Sound Estate Planning and Business Succession

Case study: Sound Estate Planning and Business Succession

Jeff and Peter had a 20-year-old business that had grown organically and was now worth several million dollars but when they first came to see us a decade ago, they had a very brief business plan without a legally binding agreement between the partners.

Investing for your future

Although Jeff and Peter were looking to work in their business for at least another 10-15 years, we advised them that a comprehensive succession plan was a wise investment in their company’s long-term success and in their own individual financial futures.

Primarily, a business succession plan made the company far more attractive to investors because it minimised the potential for operational disruption when either one or both owners decided to leave. By planning their exit well in advance, Jeff and Peter maximised the value of their business while addressing its future structure.

We talked through several issues with Jeff and Peter, including ensuring that they separated their personal from their business interests. We encouraged them to implement a new accounting system and to hire a more experienced general manager to ensure that both legal and the most efficient business processes and procedures were employed and followed.

In consultation with us and their lawyers, Jeff and Peter composed a comprehensive business succession plan which named their successor and alternatives; a timeline for proposed changes including their own exits from the business; the new organisational structure with key personnel changes and the resultant business registration, insurances, and bank contract amendments; a current business evaluation; their own retirement income and payments; and all sale and management buyout details including the taxation implications for all parties’ taxation – business and personal.

Budgeting for superannuation

Part of their discussions around the succession plan was budgeting for the amount of superannuation both men would need in retirement. To do this, we talked about restructuring the business and increasing the amount of superannuation in the most tax-effective way.

Tax strategies in business succession

We discussed the most tax-effective way to move equity out of the business when the time came and referred Jeff and Peter to a specialist tax lawyer. Neither had much insurance apart from death insurance so we recommended that they take out income protection, permanent disability, and trauma insurance to ensure minimal disruption to their business and personal lives should anything untoward happen.

We also indicated the importance of the time of the year in which any sale took effect – optimally, around June 30 so they had the option to distribute funds in the old or the new financial year, depending on circumstances.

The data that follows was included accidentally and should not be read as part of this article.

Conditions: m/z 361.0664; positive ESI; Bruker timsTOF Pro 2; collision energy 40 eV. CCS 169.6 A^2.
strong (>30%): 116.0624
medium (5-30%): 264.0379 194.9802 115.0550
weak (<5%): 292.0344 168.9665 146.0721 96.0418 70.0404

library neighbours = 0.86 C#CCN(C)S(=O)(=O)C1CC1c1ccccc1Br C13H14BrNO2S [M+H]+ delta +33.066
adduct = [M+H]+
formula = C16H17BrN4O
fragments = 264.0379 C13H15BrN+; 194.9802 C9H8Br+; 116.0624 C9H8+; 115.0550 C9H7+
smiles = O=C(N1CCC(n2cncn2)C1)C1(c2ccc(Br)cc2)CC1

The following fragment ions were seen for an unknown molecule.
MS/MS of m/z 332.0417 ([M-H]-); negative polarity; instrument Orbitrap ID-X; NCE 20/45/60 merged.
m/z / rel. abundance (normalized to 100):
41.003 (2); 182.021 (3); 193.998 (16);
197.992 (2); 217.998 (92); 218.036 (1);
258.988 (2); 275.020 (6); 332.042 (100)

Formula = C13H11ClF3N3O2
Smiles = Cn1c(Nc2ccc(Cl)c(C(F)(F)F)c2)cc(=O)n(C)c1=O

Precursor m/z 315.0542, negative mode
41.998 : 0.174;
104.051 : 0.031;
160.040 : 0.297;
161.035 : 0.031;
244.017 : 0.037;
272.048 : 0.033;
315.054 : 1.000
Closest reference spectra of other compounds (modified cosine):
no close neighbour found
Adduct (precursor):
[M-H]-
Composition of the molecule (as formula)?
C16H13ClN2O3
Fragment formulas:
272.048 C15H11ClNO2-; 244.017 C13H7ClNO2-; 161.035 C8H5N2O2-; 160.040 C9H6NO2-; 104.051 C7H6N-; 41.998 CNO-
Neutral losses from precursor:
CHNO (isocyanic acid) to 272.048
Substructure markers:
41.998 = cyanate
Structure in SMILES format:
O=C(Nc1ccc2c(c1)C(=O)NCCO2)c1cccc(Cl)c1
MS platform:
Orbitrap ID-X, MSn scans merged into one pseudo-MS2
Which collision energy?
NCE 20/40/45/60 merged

Changing familial circumstances

Several years later, Jeff and Peter’s business had, with the help of outside investors, continued to grow. They were getting closer to retiring when a change in family circumstances meant that neither their successor nor their alternate successor – both children of theirs – were interested in becoming involved with the business.

We considered different options and Jeff and Peter decided that their manager, who had several times expressed interest in the business, was their best option as a successor. In consultation with a commercial lawyer, we devised an incentive plan for the manager whereby he received an equity share which was part-gift, part-earned, to make it attractive for him to stay involved and motivated in the business.

Jeff exited the business first, consulting on a part-time basis for a year to ensure a smooth transition before complete retirement. Two years later, Peter exited. Neither man retained any equity in the business and, thanks to astute planning, were able to withdraw their final payout without disruption to business operations or its cash flow.

Wills and estate planning

Jeff suspected that his eldest son by his first marriage, with whom he had an acrimonious relationship, might contest his will. His estate planning needed to safeguard against any challenges that might be made.

We advised Jeff to update his will to set up a Testamentary Trust upon his death and nominate a Trustee.

After Jeff’s demise, his assets will be protected by this Trust and cannot be accessed without the Trustee agreeing to distribute them to his named beneficiaries. Furthermore, as the beneficiaries legally own none of the assets, Jeff’s other children and benefactors are protected from Jeff’s first son laying claim to his assets posthumously.

Call StrategyOne today to arrange your obligation-free meeting: 02 9419 5233.

StrategyOne Advice Network is an authorised representative of Fitpatricks Private Wealth Pty Ltd, AFSL No. 247429, ABN 33 093 667 595 (“Fitzpatricks”).

The information in the above Case Study is of a general nature only and is not intended as a personal advice. It does not take into account your particular investment objectives, financial situation and needs. Before making a financial decision you should assess whether the advice is appropriate to your individual financial situation, needs and objectives. We recommend you consult a professional financial planner who will assist you.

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